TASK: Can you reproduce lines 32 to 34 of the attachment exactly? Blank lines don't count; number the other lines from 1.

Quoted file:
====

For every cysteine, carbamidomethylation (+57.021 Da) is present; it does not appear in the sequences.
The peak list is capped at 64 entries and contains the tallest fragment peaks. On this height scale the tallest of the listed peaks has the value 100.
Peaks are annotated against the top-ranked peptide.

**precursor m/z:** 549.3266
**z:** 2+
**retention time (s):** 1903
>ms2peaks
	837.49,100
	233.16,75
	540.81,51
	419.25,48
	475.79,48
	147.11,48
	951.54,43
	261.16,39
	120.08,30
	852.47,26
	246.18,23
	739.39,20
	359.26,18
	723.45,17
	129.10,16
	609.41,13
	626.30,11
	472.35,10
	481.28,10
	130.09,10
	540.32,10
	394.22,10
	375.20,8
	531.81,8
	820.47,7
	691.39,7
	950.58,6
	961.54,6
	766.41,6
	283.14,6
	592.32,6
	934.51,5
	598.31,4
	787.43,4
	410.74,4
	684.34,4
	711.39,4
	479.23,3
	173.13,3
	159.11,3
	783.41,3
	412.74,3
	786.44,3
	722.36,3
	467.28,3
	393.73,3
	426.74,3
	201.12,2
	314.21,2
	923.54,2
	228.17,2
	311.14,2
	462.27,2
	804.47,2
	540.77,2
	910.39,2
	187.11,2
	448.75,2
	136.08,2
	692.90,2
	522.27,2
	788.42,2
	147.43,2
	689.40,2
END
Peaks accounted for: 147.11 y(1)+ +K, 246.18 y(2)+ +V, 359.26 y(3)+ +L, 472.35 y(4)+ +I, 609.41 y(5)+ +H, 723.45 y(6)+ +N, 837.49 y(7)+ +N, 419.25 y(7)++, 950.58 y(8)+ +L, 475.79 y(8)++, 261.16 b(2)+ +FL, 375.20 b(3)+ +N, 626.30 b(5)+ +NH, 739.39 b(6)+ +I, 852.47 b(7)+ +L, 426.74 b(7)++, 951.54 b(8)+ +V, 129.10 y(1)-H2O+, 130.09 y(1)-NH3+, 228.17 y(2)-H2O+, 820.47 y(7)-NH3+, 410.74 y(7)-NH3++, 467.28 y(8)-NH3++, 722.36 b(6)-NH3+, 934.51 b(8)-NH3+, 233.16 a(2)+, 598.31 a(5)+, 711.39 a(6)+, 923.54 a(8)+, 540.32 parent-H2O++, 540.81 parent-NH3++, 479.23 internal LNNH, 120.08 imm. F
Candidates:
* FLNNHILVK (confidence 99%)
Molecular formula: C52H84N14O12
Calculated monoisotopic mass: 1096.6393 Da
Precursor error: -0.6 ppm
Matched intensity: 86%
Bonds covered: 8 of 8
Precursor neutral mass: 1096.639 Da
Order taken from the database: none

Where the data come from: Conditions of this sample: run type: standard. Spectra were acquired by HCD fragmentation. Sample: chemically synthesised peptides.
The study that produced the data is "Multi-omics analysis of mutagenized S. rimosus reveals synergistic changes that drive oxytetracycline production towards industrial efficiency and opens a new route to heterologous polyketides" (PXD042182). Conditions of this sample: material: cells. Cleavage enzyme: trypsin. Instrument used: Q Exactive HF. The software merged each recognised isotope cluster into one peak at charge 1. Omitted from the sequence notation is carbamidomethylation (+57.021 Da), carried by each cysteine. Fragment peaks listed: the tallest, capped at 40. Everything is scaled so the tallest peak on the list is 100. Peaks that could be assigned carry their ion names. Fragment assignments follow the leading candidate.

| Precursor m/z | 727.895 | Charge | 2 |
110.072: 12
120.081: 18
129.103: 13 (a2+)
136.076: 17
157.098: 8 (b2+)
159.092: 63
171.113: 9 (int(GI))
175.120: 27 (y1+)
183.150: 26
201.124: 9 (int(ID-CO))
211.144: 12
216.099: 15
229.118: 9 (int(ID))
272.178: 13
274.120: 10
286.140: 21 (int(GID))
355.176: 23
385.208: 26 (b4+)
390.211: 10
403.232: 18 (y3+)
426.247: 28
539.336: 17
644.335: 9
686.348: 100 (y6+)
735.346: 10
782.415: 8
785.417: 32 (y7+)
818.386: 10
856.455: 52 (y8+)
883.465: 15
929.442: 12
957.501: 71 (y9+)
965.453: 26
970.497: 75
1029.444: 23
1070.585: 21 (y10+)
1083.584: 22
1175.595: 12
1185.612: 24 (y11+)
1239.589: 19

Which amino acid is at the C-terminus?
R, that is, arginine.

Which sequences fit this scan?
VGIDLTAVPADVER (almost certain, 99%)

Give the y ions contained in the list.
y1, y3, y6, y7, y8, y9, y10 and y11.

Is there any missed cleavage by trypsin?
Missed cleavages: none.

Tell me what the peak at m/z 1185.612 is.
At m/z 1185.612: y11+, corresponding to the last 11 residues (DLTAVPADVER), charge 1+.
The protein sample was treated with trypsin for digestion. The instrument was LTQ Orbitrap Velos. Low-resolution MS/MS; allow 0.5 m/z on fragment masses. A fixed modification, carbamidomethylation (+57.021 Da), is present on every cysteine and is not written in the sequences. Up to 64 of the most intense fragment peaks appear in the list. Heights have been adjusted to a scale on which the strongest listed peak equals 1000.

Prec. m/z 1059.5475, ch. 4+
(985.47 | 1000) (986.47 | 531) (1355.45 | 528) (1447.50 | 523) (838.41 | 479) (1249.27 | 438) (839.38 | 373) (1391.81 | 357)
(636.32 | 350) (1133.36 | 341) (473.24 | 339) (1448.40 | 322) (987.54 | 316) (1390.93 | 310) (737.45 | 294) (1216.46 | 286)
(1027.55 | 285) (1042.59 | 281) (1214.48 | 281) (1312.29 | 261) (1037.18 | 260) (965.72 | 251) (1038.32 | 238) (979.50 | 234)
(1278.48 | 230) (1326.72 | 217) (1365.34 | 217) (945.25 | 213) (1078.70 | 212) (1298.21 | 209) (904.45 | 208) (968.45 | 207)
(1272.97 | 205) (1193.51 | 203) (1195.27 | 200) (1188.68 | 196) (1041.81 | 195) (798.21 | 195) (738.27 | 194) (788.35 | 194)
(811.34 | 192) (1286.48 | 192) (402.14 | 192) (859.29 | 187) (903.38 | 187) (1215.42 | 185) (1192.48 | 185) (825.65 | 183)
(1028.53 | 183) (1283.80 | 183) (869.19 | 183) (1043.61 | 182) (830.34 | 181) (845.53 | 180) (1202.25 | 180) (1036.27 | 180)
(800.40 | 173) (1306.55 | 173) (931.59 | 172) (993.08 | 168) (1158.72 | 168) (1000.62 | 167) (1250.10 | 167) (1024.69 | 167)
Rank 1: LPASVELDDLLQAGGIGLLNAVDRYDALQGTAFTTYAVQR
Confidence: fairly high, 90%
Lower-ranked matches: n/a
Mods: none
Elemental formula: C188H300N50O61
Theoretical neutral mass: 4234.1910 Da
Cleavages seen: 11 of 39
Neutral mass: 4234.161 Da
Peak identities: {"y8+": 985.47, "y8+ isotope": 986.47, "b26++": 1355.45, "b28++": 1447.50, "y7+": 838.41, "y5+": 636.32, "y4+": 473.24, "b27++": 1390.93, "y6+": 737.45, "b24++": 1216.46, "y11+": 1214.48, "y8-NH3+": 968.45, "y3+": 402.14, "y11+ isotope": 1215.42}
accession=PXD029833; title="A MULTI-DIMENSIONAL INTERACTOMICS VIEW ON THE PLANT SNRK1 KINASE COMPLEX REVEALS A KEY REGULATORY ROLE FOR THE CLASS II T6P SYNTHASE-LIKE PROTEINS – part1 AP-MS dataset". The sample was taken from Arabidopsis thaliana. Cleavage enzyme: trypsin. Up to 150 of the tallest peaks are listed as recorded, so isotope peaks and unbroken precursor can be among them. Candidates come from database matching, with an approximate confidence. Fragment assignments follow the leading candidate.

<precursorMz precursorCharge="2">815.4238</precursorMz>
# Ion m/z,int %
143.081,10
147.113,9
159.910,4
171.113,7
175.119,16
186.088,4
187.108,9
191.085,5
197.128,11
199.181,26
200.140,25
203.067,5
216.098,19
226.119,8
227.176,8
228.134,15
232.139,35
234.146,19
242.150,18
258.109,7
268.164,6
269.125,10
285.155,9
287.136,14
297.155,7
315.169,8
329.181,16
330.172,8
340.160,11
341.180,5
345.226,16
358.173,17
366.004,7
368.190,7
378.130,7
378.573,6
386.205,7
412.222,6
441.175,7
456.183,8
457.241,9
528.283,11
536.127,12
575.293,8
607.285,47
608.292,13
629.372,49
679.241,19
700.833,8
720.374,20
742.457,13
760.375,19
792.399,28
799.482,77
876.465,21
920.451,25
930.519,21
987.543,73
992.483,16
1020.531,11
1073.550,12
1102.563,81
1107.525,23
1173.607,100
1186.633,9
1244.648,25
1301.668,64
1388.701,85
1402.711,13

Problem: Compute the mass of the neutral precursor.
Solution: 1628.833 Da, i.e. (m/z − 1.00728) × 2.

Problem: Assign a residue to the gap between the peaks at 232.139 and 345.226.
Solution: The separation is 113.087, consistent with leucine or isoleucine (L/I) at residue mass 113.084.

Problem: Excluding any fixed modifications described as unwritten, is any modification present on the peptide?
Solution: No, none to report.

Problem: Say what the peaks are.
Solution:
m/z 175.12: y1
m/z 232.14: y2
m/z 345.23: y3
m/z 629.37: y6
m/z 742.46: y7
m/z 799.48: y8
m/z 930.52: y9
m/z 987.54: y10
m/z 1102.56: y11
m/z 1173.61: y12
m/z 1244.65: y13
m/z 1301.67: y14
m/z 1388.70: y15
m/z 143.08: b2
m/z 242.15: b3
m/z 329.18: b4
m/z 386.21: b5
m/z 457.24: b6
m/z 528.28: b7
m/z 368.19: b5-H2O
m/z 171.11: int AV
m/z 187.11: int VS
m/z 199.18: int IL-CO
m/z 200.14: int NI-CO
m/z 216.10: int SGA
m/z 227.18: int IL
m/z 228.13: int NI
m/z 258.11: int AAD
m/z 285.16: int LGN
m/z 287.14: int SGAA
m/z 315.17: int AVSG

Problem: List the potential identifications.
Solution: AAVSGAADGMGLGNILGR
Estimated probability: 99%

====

	820.47,7
	691.39,7
	950.58,6